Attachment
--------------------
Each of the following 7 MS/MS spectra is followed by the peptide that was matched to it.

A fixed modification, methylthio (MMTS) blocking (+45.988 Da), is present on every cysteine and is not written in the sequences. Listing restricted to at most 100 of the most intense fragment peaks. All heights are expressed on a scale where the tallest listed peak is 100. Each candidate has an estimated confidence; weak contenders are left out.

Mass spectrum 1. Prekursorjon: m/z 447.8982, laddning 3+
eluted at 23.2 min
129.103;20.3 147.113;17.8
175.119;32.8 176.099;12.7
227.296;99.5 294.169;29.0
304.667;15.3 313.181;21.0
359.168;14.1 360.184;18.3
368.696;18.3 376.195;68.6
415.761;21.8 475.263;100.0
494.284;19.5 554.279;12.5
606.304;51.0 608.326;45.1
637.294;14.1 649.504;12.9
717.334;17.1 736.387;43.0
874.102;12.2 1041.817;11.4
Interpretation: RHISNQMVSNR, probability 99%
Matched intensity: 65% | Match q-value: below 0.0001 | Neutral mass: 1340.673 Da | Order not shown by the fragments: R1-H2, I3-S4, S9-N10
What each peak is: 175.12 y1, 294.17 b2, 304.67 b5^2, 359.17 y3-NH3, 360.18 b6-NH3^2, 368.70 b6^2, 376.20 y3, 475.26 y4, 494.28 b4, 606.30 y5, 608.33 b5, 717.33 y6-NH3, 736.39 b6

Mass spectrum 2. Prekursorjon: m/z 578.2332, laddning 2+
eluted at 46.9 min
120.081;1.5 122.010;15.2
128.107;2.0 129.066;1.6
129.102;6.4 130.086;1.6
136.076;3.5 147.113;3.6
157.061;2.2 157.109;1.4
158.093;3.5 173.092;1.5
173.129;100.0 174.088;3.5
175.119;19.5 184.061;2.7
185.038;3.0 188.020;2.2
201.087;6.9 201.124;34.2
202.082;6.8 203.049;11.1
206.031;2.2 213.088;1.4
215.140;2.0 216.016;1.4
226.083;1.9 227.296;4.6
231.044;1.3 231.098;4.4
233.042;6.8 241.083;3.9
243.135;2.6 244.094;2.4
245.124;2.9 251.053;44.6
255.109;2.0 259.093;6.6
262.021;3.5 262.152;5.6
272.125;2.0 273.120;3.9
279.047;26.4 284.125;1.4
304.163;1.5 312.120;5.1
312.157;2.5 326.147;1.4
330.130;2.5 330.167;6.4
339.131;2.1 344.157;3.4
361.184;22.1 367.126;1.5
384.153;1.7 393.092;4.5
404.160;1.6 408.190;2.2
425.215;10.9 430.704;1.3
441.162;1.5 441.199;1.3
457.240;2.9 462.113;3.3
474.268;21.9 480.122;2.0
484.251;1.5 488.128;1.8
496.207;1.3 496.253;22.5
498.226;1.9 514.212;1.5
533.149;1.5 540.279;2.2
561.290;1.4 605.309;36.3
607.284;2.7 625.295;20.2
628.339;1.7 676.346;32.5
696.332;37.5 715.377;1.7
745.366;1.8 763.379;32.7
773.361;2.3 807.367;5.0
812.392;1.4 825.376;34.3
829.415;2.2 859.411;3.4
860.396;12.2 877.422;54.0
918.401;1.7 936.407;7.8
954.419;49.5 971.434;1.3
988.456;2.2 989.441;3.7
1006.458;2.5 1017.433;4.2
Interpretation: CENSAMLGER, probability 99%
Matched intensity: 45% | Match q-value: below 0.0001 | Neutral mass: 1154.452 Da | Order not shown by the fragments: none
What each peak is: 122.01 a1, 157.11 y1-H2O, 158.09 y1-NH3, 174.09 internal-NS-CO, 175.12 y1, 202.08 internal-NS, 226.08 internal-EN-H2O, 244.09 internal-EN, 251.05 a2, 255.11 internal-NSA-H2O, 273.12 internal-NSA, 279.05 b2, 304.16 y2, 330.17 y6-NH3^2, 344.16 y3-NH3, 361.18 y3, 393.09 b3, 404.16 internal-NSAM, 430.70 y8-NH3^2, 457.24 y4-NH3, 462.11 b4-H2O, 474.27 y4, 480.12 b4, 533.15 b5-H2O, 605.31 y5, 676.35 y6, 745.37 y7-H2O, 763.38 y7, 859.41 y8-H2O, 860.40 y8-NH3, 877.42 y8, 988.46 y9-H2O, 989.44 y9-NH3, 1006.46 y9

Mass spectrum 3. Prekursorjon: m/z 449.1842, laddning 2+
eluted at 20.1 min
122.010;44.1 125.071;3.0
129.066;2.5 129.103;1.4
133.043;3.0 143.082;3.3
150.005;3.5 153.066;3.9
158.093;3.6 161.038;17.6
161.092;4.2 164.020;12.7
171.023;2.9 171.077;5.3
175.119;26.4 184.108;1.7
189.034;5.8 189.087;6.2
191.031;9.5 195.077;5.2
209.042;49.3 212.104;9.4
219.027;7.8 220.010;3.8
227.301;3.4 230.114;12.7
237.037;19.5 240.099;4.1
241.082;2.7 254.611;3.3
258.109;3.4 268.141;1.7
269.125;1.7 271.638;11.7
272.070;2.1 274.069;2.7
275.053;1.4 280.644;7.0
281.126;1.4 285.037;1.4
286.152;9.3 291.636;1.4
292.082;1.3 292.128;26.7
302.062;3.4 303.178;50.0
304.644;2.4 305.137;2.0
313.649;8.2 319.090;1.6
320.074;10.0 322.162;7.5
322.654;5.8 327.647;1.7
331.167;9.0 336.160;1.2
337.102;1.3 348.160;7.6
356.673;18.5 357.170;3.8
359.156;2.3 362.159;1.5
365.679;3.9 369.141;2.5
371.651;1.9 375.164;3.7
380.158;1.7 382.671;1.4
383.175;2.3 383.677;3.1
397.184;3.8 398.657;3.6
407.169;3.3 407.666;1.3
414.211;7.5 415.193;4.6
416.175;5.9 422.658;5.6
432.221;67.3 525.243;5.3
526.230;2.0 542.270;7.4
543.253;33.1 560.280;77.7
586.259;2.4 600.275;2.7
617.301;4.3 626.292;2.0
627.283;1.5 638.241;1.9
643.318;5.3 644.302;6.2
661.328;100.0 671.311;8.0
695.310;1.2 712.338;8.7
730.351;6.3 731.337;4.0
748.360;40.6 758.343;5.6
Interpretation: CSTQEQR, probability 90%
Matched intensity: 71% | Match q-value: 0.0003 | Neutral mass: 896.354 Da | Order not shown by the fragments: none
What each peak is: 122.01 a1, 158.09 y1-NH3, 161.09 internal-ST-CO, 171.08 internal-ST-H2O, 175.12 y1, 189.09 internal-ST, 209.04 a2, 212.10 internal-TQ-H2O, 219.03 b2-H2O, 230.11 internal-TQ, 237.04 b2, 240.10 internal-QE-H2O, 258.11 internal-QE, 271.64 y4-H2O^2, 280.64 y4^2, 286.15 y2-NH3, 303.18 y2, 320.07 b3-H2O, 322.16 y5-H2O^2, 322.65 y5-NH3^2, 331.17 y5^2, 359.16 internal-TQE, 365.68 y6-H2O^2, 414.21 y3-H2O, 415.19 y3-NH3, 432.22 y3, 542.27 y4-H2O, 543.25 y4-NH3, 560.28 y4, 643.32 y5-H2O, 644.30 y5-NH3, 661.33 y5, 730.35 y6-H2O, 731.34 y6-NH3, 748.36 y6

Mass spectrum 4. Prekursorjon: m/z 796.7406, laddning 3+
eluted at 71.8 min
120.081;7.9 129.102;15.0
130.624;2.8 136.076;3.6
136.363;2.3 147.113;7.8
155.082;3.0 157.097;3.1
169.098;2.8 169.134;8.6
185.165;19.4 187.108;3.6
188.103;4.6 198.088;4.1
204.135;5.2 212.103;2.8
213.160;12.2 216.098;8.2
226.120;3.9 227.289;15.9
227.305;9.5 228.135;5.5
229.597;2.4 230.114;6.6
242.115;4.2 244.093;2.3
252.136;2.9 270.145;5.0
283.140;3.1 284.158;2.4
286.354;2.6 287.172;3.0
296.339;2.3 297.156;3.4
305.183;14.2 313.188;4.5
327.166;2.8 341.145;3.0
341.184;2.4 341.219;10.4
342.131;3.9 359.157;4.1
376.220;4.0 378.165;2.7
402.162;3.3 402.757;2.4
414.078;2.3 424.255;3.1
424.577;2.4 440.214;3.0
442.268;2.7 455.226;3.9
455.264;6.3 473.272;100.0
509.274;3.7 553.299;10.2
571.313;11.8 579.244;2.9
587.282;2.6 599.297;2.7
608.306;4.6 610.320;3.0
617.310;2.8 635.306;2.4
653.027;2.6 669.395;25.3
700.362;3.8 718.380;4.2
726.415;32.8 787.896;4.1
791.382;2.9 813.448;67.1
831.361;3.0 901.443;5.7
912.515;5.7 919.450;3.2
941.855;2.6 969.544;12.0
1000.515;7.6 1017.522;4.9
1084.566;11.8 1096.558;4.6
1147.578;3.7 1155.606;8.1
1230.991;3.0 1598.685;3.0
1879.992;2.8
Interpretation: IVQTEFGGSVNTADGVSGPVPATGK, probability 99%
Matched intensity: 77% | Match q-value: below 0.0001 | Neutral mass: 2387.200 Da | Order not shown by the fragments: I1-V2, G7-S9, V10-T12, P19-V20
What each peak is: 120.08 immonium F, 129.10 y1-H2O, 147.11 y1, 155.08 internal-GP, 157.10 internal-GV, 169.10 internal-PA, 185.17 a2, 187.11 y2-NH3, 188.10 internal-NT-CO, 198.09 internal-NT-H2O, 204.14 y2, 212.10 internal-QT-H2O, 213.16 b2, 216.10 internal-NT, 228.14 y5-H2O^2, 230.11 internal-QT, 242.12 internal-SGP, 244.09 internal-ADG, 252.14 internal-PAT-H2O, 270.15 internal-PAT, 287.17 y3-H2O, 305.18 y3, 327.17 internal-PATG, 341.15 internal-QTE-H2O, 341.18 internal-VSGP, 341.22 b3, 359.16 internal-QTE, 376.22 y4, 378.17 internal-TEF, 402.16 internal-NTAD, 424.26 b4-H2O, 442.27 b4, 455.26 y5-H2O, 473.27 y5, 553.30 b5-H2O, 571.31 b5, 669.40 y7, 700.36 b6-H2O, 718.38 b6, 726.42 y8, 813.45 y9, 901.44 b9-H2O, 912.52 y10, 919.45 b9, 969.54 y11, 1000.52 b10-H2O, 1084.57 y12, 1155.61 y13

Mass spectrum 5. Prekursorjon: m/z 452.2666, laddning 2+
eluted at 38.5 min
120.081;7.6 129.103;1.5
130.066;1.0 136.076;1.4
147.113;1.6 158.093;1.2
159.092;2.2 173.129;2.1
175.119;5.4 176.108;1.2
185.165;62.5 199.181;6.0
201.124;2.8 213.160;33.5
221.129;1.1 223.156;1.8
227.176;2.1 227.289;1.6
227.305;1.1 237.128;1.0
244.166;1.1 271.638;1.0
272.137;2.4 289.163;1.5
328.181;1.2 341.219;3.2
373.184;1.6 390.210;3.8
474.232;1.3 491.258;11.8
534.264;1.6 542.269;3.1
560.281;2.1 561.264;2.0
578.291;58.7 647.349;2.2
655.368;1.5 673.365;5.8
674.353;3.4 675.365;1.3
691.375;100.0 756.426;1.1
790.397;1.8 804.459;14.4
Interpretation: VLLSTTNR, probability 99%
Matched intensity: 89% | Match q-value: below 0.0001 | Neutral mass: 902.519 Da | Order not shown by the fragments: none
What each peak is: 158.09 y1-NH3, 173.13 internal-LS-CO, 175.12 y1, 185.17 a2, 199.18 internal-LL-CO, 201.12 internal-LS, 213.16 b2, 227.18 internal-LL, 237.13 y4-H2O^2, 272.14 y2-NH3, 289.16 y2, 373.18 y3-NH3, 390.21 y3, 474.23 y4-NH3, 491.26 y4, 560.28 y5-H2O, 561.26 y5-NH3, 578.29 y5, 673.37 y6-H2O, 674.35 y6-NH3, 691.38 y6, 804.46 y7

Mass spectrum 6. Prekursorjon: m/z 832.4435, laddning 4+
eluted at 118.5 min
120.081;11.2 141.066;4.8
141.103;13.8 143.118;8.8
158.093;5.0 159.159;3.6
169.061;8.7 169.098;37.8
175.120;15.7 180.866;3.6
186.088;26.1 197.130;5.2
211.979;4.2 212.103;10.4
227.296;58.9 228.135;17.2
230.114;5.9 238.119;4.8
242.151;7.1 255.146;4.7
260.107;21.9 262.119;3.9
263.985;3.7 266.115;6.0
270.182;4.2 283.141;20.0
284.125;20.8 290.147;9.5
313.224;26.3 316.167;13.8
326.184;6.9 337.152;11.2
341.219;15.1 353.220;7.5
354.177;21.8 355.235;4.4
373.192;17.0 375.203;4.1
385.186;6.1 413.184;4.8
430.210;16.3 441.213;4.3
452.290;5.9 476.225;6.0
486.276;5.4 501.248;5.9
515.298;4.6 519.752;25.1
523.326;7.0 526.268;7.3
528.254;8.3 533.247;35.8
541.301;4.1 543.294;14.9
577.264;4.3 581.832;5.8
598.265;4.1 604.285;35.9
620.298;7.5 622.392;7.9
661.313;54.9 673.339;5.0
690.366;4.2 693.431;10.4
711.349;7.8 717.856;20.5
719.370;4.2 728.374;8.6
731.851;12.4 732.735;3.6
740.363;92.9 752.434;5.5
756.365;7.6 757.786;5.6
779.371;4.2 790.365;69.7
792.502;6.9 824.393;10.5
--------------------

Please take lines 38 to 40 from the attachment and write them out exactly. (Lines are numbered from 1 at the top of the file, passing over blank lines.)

243.135;2.6 244.094;2.4
245.124;2.9 251.053;44.6
255.109;2.0 259.093;6.6